Technology has altered the hiring process significantly, especially when it comes to resumes. Due to the overwhelming volume of responses to posted positions, most mid- to large-sized companies are now using applicant-tracking systems to perform a first-level screening of incoming resumes.
Although the software has been around for a while, many job-seekers are unaware of how it works. This mistake can be costly because applicant tracking systems process today's massive numbers of resumes, whittle them down to a manageable size and select only those that are suitable to pass along to reviewers and recruiters. As a savvy applicant, you should presume that the resume you submit to an online posting will be screened in or out by this software.
Learn the rules of the game. Applicant tracking systems are programmed to allow only those resumes that match the search criteria (i.e. keywords) to make it through the screening process and eventually wind up on the recruiter's computer screen. If yours does not reflect what they're looking for, it will disappear into the black hole of cyberspace, unseen by human eyes.
Give them what they want. You'll need to match your skill sets to the skills advertised in the posting. Whatever you put on your resume needs to be 100 percent truthful; however, it is your decision as to which skills you choose to emphasize. So ignore your creative urges and repeat the words you find in the posting. Remember, software cannot make assumptions -- your resume needs to duplicate the advertised skills as closely as possible.
Make your resume eye friendly. If your resume does make it through the screening process of the applicant-tracking software, it will eventually be viewed by a human screener/recruiter. Most reviewers claim to give a resume only a 30-second scan to determine whether or not it is worth reading. Your key skills and experience, therefore, need to be readily visible and literally leap out at the reader. This means you'll not only need to match the skills and keywords in the ad but also place them at the top of your resume, surrounded by plenty of white space, and use bullet points to catch the eye.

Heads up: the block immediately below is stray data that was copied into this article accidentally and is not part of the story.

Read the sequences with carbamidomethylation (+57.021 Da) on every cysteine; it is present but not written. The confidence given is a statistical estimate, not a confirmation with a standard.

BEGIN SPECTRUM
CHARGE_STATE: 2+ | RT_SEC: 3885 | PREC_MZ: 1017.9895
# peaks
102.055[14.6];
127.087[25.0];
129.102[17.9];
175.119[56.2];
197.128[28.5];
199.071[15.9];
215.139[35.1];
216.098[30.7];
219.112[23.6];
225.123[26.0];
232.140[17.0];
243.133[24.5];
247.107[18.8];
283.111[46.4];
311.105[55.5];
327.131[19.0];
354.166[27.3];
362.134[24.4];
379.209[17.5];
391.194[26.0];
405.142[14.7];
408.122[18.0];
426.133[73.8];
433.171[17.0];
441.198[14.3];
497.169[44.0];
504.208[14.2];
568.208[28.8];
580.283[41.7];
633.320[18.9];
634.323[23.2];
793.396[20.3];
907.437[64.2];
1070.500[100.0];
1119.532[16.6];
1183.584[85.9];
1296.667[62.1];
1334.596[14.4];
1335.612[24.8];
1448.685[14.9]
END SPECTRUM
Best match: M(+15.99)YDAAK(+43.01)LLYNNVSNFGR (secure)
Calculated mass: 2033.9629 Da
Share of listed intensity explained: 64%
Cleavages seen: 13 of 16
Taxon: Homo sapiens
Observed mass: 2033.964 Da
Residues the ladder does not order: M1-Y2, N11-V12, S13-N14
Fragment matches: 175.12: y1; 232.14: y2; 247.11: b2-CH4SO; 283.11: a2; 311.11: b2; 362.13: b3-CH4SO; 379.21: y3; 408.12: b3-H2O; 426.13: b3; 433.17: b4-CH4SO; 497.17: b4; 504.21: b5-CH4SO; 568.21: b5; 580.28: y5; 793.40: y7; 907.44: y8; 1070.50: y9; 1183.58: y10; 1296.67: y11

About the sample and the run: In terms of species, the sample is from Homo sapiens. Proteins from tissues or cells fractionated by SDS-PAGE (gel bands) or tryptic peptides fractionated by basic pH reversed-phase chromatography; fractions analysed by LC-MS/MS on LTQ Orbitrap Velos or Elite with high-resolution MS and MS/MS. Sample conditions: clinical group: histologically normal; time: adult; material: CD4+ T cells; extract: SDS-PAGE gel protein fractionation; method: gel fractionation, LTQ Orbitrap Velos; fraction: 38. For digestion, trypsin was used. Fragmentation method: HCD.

Ask yourself the "so what" question. Although keywords and skills are critical in getting through the initial screening process, you'll need to sell the reviewer on your abilities by stressing your accomplishments. Asking yourself "so what" after each bulleted statement on your resume will help you focus on the positive results you've achieved.
In order to ensure your resume gets passed along, you'll need to:
By following these four tips, your resume should make it through the scanners and screeners and could well become your ticket through the door to an interview. That is when you can flesh out your valuable skill sets and highlight your personal strengths.
Technology plays an important role in today's job market, but nothing beats the impact of a confident candidate with a winning attitude!
Mary Eileen Williams is a Nationally Board Certified Career Counselor with a Master's Degree in Career Development and twenty years' experience assisting midlife jobseekers to achieve satisfying careers. Her book, Land the Job You Love: 10 Surefire Strategies for Jobseekers Over 50, is a step-by-step guide that helps you turn your age into an advantage. It's packed with information providing mature applicants with the tools to successfully navigate the modern job market and gain the edge over the competition. Visit her website at Feisty Side of Fifty.com and celebrate your sassy side!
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